Asking the right question

He picked the ball up in his own half and ran forward, leaving three defenders in his wake and then unleashed an unstoppable shot that arrowed into the top corner. Such a statement invites comments about identity. Who did that?

Questions are important and we often ask the wrong ones when we are exploring the truth about Jesus. The Gospels record Jesus bringing people back to life or feeding thousands from portions of bread and fish and our reasoning process says it is impossible to raise the dead or to think that a few slices of bread could feed a multitude. We may decide to dismiss the miracles as myths, but wait a moment – are you asking the right question?

The validity of miracles depends on who claimed them. If Jesus were just a man among men, trying to impress then we would have every reason to think that his so called miracles were just magic tricks or illusions. However, if Jesus is God, then feeding thousands of people with a few lo

aves and fish is simply a matter of course. When we approach this issue of miracles we need to examine the miracle worker more than the miracle. What does the Bible say about Jesus? He is declared to be the creator of the Universe. Colossians chapter 1 and verse 16 says this; all things were created by him. He created everything in heaven and on earth. He created everything that can be seen and everything that can't be seen. He created kings, powers, rulers and authorities. Everything was created by him and for him.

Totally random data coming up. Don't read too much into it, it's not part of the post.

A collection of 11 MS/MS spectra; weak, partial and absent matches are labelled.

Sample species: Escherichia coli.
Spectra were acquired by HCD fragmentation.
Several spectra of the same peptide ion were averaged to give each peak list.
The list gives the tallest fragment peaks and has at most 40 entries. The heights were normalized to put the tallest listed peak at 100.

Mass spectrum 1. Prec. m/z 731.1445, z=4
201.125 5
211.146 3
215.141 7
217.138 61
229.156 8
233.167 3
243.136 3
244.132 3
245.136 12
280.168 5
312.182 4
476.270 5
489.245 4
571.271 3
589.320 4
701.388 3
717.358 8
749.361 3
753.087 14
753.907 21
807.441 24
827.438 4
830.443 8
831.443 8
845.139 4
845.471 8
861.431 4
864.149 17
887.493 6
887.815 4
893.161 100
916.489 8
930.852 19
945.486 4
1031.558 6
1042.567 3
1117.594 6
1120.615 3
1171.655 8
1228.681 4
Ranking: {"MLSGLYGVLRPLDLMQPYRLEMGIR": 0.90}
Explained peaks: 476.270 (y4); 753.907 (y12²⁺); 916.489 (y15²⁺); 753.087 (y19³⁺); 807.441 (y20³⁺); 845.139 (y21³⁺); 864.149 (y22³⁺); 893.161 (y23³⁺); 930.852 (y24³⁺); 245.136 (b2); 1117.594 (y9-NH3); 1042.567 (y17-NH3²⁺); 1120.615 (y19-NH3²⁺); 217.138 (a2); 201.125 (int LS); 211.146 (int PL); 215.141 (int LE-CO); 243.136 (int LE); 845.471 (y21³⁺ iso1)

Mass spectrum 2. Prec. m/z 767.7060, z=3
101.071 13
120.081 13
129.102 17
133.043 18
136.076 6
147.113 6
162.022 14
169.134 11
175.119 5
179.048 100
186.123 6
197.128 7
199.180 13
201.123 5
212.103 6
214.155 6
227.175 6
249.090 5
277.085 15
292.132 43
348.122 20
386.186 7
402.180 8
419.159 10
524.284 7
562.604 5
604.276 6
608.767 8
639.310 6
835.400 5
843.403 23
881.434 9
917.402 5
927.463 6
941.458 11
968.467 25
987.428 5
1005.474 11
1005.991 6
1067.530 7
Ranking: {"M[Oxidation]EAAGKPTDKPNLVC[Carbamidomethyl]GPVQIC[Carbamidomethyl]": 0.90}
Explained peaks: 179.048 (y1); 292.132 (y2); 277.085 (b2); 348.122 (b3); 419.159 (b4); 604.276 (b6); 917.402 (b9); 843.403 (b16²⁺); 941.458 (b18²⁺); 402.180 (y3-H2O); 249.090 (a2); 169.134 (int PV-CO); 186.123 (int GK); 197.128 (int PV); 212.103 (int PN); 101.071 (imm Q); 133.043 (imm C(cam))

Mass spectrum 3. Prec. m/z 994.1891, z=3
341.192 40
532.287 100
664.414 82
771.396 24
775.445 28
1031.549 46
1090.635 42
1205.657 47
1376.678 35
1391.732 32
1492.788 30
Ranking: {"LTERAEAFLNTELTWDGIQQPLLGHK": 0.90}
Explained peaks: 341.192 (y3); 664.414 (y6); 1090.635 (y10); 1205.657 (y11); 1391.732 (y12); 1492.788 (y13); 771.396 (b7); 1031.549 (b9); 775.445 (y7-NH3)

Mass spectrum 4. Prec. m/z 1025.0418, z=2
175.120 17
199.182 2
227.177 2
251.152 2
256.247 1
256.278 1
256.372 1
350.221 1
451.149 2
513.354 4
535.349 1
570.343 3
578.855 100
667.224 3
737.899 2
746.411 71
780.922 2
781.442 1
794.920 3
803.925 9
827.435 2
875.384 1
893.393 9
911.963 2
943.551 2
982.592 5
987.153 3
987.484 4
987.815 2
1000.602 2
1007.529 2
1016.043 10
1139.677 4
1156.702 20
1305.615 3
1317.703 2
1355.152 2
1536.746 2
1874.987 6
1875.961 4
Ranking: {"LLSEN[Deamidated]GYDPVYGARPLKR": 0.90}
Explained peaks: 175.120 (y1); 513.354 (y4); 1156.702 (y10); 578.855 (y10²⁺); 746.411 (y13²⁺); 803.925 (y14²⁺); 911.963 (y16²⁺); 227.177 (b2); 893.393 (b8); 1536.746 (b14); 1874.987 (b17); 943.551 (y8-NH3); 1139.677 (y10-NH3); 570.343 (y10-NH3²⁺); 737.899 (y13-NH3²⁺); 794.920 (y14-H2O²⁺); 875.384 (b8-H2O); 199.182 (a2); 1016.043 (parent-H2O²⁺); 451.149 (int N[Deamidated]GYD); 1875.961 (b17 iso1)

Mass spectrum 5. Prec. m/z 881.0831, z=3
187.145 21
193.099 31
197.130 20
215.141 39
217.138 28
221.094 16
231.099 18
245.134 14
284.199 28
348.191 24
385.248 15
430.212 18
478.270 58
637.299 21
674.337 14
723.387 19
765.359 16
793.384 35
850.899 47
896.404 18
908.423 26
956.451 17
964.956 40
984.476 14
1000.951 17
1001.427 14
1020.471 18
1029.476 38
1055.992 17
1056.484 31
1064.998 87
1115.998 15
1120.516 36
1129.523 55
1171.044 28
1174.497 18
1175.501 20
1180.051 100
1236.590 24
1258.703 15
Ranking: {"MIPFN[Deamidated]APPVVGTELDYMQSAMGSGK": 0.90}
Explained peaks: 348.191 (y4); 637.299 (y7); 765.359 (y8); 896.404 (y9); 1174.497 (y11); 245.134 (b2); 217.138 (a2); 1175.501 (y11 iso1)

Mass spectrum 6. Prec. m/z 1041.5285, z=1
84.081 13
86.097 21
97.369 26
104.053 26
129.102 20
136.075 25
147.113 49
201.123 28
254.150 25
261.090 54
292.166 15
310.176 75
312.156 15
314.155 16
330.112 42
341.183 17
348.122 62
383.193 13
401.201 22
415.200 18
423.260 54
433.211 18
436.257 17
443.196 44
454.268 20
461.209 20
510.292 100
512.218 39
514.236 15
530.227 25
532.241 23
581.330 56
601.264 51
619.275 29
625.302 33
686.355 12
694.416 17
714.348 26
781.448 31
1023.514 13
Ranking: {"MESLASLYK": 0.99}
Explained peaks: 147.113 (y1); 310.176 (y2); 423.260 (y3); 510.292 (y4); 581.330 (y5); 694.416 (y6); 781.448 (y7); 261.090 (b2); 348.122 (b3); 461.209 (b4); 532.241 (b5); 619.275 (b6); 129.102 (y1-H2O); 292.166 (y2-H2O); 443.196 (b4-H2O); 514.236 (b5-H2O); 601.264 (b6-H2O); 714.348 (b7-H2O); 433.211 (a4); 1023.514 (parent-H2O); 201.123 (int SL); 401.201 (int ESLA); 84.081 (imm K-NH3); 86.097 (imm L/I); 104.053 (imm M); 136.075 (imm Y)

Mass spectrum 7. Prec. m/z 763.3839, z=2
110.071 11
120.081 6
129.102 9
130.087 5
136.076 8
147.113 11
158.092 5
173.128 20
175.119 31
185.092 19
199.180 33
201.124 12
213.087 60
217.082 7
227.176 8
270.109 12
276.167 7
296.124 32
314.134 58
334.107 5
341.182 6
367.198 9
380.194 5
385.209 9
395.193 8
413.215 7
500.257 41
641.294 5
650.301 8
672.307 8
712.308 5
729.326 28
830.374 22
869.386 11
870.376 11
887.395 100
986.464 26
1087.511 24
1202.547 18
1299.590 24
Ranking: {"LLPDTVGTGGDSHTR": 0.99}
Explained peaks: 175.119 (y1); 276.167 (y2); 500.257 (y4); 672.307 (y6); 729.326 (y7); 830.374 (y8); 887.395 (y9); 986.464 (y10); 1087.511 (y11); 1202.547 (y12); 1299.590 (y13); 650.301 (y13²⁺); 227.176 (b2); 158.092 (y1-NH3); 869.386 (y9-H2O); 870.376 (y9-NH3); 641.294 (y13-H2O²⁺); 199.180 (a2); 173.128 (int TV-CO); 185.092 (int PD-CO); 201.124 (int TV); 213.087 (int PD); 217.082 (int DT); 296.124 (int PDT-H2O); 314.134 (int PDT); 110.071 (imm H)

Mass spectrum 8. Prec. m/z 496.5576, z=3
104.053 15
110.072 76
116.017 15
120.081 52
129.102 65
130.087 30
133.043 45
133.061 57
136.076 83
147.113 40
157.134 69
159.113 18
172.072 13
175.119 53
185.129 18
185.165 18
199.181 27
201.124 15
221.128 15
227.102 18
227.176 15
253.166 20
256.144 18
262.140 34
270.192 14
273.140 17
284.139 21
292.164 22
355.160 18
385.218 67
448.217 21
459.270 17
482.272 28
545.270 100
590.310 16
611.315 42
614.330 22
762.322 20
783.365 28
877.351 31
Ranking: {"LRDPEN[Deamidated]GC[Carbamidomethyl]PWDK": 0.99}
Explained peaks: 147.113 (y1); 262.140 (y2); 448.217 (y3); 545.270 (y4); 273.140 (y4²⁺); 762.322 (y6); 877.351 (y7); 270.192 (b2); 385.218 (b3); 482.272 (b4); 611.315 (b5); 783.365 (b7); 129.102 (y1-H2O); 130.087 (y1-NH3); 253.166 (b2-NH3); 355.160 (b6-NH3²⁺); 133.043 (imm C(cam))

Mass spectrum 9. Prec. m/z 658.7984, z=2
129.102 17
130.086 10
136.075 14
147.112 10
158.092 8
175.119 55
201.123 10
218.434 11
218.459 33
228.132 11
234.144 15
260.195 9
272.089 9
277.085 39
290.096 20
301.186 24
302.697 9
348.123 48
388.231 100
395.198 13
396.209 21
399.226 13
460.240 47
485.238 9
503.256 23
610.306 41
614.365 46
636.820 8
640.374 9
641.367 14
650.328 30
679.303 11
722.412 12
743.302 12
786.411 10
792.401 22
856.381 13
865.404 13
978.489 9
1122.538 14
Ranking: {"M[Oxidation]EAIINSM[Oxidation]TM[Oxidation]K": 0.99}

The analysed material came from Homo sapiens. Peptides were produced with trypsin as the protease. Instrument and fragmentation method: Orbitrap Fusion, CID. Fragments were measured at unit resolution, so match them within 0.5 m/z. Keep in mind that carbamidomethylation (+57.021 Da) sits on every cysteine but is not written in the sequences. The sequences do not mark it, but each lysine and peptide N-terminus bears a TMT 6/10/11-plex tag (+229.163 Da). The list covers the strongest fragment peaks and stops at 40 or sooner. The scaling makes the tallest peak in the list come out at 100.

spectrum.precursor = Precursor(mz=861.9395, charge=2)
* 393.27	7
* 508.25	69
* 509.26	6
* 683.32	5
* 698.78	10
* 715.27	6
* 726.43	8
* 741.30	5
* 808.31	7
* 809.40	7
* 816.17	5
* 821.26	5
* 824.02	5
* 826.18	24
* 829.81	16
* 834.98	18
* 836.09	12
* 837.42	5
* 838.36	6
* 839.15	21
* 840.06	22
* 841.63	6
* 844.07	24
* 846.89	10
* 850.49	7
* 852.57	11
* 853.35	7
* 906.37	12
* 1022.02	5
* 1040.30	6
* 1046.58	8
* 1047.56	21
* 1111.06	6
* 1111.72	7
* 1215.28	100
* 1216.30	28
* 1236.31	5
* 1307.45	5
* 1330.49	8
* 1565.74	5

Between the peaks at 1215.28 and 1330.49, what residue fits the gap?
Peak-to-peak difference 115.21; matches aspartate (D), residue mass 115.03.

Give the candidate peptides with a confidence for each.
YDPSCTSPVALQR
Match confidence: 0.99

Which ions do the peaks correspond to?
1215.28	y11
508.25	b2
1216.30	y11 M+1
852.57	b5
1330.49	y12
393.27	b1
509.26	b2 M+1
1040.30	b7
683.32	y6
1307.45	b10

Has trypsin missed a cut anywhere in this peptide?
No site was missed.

If that is true then the one who created the natural laws can suspend them as he wishes and perform whatever miracles he chooses. The wonders of Jesus display his power and give us the evidence we need to show that his claims to be God are genuine and not fake. A weak insipid deity is of no use. We do not need a god far away but a personal God who offers forgiveness to all who believe. Changing lives requires a real miracle!